Japan unveils tough new military strategy

Reuters/Issei Kato

Japan has unveiled a major strategic defence review to combat the threat from North Korea and what it terms “global concern” surrounding the military build-up of China. An officially pacifist country, Japan plans to Japan will increase its submarine fleet from 16 to 22 and modernise its fighter jets.


It also plans to double from three to six its land-based Patriot Advanced Capability-3 interceptor missile systems, and increase from four to six the number of sea-based Standard Missile-3 interceptors on its Aegis destroyers.

It’s all part of a shift in its defence focus from the Soviet Cold War threat to southern islands nearer to China.

Japan’s cabinet approved the National Defence Programme Guidelines months after a territorial row flared up with China and weeks after North Korea launched a deadly artillery strike against South Korea.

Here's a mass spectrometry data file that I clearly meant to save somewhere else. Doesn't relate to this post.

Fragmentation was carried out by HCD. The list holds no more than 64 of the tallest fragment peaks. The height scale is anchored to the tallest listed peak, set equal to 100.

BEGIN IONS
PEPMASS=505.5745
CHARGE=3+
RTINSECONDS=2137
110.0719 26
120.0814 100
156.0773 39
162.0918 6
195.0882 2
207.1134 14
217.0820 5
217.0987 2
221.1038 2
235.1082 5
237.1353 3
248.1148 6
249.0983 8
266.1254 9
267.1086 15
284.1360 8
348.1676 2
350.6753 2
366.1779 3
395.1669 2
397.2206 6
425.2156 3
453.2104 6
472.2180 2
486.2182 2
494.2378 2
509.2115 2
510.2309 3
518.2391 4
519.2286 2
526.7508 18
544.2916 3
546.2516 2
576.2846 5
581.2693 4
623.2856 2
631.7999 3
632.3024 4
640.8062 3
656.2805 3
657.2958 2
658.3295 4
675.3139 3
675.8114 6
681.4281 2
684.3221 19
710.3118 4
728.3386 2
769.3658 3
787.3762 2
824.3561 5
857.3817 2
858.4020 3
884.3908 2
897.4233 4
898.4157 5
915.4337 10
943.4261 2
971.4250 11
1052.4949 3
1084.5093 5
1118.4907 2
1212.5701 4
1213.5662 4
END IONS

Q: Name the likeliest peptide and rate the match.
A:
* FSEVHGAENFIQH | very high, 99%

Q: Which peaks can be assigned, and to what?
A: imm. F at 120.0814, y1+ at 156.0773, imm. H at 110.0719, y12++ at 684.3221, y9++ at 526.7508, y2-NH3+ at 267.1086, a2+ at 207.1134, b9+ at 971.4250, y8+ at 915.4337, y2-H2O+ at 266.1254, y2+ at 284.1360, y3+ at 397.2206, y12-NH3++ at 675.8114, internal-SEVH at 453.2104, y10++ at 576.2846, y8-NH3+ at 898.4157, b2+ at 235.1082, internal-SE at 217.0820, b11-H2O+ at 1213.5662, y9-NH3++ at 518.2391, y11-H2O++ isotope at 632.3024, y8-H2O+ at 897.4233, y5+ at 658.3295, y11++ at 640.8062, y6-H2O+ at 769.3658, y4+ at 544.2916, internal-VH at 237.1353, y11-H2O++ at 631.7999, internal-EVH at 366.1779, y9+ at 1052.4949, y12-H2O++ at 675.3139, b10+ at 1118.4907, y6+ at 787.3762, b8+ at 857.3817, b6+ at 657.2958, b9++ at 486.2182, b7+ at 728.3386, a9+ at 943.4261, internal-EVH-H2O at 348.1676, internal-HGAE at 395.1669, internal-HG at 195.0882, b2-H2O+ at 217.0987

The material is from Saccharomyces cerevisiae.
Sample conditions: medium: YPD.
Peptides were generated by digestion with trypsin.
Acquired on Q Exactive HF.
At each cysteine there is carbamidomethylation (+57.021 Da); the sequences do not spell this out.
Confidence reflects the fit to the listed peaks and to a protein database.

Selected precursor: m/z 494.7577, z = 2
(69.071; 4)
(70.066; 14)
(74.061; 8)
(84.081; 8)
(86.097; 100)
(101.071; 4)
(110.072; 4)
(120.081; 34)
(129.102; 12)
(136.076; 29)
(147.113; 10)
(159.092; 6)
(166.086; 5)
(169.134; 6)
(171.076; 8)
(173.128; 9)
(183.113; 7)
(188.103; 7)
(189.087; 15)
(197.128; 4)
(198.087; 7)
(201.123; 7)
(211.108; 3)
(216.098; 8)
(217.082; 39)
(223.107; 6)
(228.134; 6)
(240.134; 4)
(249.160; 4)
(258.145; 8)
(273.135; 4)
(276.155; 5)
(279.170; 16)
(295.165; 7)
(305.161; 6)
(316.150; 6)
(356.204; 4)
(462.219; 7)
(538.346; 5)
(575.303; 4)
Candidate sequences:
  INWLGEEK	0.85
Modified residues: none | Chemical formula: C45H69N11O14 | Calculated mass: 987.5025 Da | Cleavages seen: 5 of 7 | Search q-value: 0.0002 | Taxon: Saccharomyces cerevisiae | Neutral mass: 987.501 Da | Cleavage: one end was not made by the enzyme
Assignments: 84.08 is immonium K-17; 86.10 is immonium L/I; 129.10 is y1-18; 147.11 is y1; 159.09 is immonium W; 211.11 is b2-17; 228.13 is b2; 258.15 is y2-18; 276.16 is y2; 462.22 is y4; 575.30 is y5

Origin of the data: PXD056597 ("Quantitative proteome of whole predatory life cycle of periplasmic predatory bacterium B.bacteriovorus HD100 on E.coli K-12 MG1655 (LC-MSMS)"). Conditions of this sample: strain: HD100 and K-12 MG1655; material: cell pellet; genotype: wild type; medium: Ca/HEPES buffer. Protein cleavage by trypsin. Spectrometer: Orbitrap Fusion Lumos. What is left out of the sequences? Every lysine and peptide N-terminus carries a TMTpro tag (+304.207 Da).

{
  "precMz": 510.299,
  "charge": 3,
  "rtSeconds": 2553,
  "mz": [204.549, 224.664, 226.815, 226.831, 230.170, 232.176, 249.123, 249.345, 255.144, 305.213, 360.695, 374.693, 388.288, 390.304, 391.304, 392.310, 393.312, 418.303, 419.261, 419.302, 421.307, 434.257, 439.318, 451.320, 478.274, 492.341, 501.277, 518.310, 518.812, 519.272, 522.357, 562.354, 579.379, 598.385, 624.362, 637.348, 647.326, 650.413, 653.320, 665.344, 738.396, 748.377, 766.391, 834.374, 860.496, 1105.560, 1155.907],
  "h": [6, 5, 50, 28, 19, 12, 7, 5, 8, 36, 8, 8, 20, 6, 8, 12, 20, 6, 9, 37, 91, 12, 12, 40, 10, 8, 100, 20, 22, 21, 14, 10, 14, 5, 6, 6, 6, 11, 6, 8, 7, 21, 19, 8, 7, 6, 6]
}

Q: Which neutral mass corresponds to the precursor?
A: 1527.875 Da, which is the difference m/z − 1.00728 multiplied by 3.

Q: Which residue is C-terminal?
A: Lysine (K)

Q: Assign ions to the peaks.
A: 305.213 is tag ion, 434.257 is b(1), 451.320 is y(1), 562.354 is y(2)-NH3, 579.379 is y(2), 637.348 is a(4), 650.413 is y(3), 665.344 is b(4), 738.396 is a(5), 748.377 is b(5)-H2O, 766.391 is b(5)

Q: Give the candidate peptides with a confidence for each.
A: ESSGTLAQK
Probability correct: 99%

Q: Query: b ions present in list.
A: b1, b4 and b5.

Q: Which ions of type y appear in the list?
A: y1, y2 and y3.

The new guidelines labelled North Korea an "urgent, grave factor for instability".

In recent years, North Korea has fired missiles over Japan, staged two nuclear tests and last month unveiled a new uranium enrichment plant.

Japan is increasing assertiveness in what it sees as its ancestral waters in the East China and South China seas.

"Together with the lack of transparency on China's military and security issues, the trend is a concern for the region and the international community," the guidelines say.

China on Friday criticised Japan’s military policy as "irresponsible".

"No country has the right to appoint themselves the representative of the international community and make irresponsible comments on China's development," foreign ministry spokeswoman Jiang Yu said in a statement.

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